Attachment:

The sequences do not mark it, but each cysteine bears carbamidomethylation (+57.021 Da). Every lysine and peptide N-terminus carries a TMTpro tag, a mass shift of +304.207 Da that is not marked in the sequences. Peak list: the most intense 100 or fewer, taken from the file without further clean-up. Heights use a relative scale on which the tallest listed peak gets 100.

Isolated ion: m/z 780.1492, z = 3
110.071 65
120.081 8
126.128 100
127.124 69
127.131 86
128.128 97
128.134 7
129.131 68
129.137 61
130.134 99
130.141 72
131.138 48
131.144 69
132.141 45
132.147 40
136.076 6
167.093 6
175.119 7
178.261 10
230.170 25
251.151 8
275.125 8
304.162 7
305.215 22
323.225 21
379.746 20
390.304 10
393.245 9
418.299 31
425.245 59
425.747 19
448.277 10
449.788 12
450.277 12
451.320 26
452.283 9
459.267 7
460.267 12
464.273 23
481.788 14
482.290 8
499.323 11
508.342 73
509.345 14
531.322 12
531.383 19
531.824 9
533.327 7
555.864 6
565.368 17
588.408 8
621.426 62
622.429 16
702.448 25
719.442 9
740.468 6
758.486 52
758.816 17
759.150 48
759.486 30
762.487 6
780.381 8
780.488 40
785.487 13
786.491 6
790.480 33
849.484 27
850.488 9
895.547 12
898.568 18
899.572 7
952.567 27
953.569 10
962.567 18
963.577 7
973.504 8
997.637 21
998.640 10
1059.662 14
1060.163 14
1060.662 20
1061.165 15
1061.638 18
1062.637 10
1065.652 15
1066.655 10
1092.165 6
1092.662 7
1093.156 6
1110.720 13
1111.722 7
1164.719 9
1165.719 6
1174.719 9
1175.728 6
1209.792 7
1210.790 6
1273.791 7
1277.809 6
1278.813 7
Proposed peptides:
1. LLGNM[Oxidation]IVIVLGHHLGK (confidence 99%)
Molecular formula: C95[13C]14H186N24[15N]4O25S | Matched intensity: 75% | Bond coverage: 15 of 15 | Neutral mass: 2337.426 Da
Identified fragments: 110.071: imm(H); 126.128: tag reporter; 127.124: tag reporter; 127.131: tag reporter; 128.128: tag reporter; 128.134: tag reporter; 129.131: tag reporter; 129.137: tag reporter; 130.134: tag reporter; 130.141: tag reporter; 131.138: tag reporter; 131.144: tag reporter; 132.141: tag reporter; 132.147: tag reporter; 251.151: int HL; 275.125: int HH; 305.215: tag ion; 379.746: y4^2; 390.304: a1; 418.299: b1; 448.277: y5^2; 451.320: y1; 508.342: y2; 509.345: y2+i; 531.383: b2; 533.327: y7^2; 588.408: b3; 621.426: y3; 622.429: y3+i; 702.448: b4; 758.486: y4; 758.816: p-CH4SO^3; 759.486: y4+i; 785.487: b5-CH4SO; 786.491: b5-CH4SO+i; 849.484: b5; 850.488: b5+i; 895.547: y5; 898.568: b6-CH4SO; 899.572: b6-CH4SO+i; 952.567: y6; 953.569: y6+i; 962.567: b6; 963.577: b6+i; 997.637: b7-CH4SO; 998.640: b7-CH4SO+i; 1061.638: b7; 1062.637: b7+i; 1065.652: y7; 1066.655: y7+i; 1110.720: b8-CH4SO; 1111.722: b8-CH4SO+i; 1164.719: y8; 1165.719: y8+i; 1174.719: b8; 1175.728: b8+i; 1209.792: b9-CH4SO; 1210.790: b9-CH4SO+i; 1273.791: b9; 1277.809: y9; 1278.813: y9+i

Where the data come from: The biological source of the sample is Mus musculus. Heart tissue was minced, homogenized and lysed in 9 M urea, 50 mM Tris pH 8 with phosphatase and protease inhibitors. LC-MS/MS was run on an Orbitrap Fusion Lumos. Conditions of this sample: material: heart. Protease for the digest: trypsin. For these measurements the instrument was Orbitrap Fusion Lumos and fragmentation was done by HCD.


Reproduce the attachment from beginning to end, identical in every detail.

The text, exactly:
The sequences do not mark it, but each cysteine bears carbamidomethylation (+57.021 Da). Every lysine and peptide N-terminus carries a TMTpro tag, a mass shift of +304.207 Da that is not marked in the sequences. Peak list: the most intense 100 or fewer, taken from the file without further clean-up. Heights use a relative scale on which the tallest listed peak gets 100.

Isolated ion: m/z 780.1492, z = 3
110.071 65
120.081 8
126.128 100
127.124 69
127.131 86
128.128 97
128.134 7
129.131 68
129.137 61
130.134 99
130.141 72
131.138 48
131.144 69
132.141 45
132.147 40
136.076 6
167.093 6
175.119 7
178.261 10
230.170 25
251.151 8
275.125 8
304.162 7
305.215 22
323.225 21
379.746 20
390.304 10
393.245 9
418.299 31
425.245 59
425.747 19
448.277 10
449.788 12
450.277 12
451.320 26
452.283 9
459.267 7
460.267 12
464.273 23
481.788 14
482.290 8
499.323 11
508.342 73
509.345 14
531.322 12
531.383 19
531.824 9
533.327 7
555.864 6
565.368 17
588.408 8
621.426 62
622.429 16
702.448 25
719.442 9
740.468 6
758.486 52
758.816 17
759.150 48
759.486 30
762.487 6
780.381 8
780.488 40
785.487 13
786.491 6
790.480 33
849.484 27
850.488 9
895.547 12
898.568 18
899.572 7
952.567 27
953.569 10
962.567 18
963.577 7
973.504 8
997.637 21
998.640 10
1059.662 14
1060.163 14
1060.662 20
1061.165 15
1061.638 18
1062.637 10
1065.652 15
1066.655 10
1092.165 6
1092.662 7
1093.156 6
1110.720 13
1111.722 7
1164.719 9
1165.719 6
1174.719 9
1175.728 6
1209.792 7
1210.790 6
1273.791 7
1277.809 6
1278.813 7
Proposed peptides:
1. LLGNM[Oxidation]IVIVLGHHLGK (confidence 99%)
Molecular formula: C95[13C]14H186N24[15N]4O25S | Matched intensity: 75% | Bond coverage: 15 of 15 | Neutral mass: 2337.426 Da
Identified fragments: 110.071: imm(H); 126.128: tag reporter; 127.124: tag reporter; 127.131: tag reporter; 128.128: tag reporter; 128.134: tag reporter; 129.131: tag reporter; 129.137: tag reporter; 130.134: tag reporter; 130.141: tag reporter; 131.138: tag reporter; 131.144: tag reporter; 132.141: tag reporter; 132.147: tag reporter; 251.151: int HL; 275.125: int HH; 305.215: tag ion; 379.746: y4^2; 390.304: a1; 418.299: b1; 448.277: y5^2; 451.320: y1; 508.342: y2; 509.345: y2+i; 531.383: b2; 533.327: y7^2; 588.408: b3; 621.426: y3; 622.429: y3+i; 702.448: b4; 758.486: y4; 758.816: p-CH4SO^3; 759.486: y4+i; 785.487: b5-CH4SO; 786.491: b5-CH4SO+i; 849.484: b5; 850.488: b5+i; 895.547: y5; 898.568: b6-CH4SO; 899.572: b6-CH4SO+i; 952.567: y6; 953.569: y6+i; 962.567: b6; 963.577: b6+i; 997.637: b7-CH4SO; 998.640: b7-CH4SO+i; 1061.638: b7; 1062.637: b7+i; 1065.652: y7; 1066.655: y7+i; 1110.720: b8-CH4SO; 1111.722: b8-CH4SO+i; 1164.719: y8; 1165.719: y8+i; 1174.719: b8; 1175.728: b8+i; 1209.792: b9-CH4SO; 1210.790: b9-CH4SO+i; 1273.791: b9; 1277.809: y9; 1278.813: y9+i

Where the data come from: The biological source of the sample is Mus musculus. Heart tissue was minced, homogenized and lysed in 9 M urea, 50 mM Tris pH 8 with phosphatase and protease inhibitors. LC-MS/MS was run on an Orbitrap Fusion Lumos. Conditions of this sample: material: heart. Protease for the digest: trypsin. For these measurements the instrument was Orbitrap Fusion Lumos and fragmentation was done by HCD.